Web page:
The Wellingtonista

Random stuff about Wellington since 2005

What’s on this week Fringe?

by librarykris on March 21, 2018 in Festival

It’s the last week of the Fringe Festival *wails* Here is some publicity for shows.

How To ____ Us on at Gryphon Theatre to 21 March 2018

Teach. Hear. Protect. Lead. Build. See. Break. Understand. Inspire. Crush. Reach. Raise. Frustrate. Tell. Accept. Scare. Trust. Hurt. Annoy. Rescue. Challenge. Embarrass. Approach. Support. Punish. Free. Change. Influence. Release. Push. Guide. Manage. Unite. Ask. Involve. Affect. Defend. Love.
Ever wanted to speak Teen? Wellington Young Actors (Juniors) unlocks the box.

The Race on at BATS Theatre to 21 March 2018

The Hobson Street Theatre Company, in association with The Auckland City Mission bring you The Race: an unapologetic piece of theatre looking head on at how racism affects those experiencing homelessness in Aotearoa today. The company has been together since 2010, presenting 7 shows in that time. The shows are original, self devised pieces that offer the unique voice of a sometimes marginalised section of society and allow an important discussion around homelessness in Aotearoa to be had. HSTC bring a raw energy to live performance rarely seen on stage and this piece will be no different. Don’t miss this eye opening new work from a company renowned for their humour, spirit and depth.

Charmian Hughes-Bra Trek! on at BATS Theatre to 24 March 2018

A fairy godmother appears in your kitchen where you’ve been kept as an impoverished hostage for years, and grants you three wishes…are you really sure you want to waste a wish on marriage to a stranger who found your mangy old shoe?

London comedian Charmian asks – what if all the magical fairy tales you ever heard were designed to make you obey the status quo and ‘know your place’? Isn’t it time to stop trying to stuff the fat feet of our fantasies into the glass slipper of reality? Charmian’s Bra Trek invites Humanity to Bust out of the corsetry of the stereotypes that bind us and Boldly Go in search of our true selves.

Fear of Eggs on at BATS Theatre to 24 March 2018

Following on from ‘Knitting While Sleeping’ and ‘Feet.Us’, this is the third in a trilogy of dance & image theatre works around ideas of care, nurturing and the parent/child relationship. It is at once the most whimsical and the most personal work so far, and has a large cast of 11 young dancers.

Stupid Bitch on at Tarrant Dance Studios to 24 March 2018 

You know one! You’ve been called one! You’ve said it! This is a 50 minute experimental comedy theatre performance in the NZ Fringe Festival in Wellington co-devised by actress, Claire Waldron, and choreographer/director, Chris Jannides. It’s a comedy with dark edges that is predominantly a solo show featuring multiple female characters who might at times be called stupid bitch by others.  Sad, funny, poignant, original, this debut performance by monkeyhorse tests the collaborative potential of its creators, who, between them, draw on a wealth of experience in the performing arts.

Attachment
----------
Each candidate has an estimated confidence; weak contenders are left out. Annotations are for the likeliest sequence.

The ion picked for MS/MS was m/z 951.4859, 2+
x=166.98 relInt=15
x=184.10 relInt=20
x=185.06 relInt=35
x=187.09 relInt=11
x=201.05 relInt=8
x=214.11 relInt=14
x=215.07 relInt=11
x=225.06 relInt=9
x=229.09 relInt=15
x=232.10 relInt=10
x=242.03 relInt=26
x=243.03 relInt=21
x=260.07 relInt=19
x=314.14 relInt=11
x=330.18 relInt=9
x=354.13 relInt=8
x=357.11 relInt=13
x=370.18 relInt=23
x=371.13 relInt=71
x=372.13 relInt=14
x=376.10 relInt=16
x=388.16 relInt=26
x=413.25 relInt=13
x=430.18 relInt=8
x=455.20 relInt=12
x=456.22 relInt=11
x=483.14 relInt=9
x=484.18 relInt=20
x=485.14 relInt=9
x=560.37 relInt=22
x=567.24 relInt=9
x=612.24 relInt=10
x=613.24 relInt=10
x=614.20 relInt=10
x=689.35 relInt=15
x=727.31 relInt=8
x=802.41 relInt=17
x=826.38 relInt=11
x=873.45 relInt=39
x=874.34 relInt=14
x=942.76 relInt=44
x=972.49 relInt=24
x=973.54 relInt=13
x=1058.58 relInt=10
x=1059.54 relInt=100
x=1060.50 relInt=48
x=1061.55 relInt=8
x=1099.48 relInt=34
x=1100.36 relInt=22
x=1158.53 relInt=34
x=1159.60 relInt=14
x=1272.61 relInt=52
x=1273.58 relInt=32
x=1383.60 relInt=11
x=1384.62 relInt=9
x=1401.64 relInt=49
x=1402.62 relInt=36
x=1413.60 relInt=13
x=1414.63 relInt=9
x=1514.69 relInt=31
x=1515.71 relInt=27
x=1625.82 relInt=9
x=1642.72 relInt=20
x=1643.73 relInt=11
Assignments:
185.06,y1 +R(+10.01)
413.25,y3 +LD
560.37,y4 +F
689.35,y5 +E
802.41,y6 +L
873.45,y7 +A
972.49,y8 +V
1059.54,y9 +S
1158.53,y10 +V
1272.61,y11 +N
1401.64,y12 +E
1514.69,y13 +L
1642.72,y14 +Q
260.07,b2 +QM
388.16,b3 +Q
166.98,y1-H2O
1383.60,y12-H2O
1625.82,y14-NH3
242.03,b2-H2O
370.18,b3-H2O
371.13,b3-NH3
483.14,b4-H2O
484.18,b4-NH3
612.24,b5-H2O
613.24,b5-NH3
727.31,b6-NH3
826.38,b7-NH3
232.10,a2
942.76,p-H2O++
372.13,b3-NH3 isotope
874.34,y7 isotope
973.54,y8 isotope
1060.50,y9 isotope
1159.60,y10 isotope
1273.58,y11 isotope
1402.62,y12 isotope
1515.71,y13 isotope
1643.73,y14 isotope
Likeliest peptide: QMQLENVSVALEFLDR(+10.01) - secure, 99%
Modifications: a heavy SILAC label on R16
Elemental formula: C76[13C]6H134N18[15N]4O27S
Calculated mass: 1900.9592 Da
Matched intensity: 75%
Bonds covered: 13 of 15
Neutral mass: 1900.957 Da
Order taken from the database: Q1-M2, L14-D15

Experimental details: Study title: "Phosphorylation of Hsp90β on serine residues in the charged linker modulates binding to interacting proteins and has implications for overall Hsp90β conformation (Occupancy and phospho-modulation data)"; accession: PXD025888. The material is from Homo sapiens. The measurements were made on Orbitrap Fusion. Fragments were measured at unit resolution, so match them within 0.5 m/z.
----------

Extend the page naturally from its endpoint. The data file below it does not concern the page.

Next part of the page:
She Wolf on at BATS Theatre to 24 March 2018

A daughter, princess, wife, queen, mother, warmonger, widow and crone…a monster?

She Wolf is a comedic commentary on Shakespeare’s dramatic characterisations of Queen Margaret of Anjou written and performed by Canadian comedian, actor and writer Gillian English. She Wolf has been performed to critical acclaim at Melbourne and Perth Fringes where Gill was nominated for the 2018 Best Comedy 2018 award.

(Sweary, rage-filled, politically and socially aware. Hilarious.)

The Loneliest Whale in the World on above Leroy’s Bar to 24 March 2018

The true-life story of a whale that’s captured human hearts. Imagine being lost, swimming across the Pacific, calling into the void and hearing nothing back in return. Is it too easy to picture? This one-woman show explores what loneliness means for us all, 1000 leagues under the sea.

Dr. W. Watkins has dedicated their life to searching for the 52 Hertz whale in their personal submarine. No one has ever seen this whale but she has been heard. She’s definitely a whale but she emits a mating call too low for any known species of whale to hear. Watkins follows the whale (nicknamed “Pam” by the dedicated and eccentric researcher) in order to find out what has caused Pam’s misfortune and whether in fact, she is as “lonely” as she seems.

 

 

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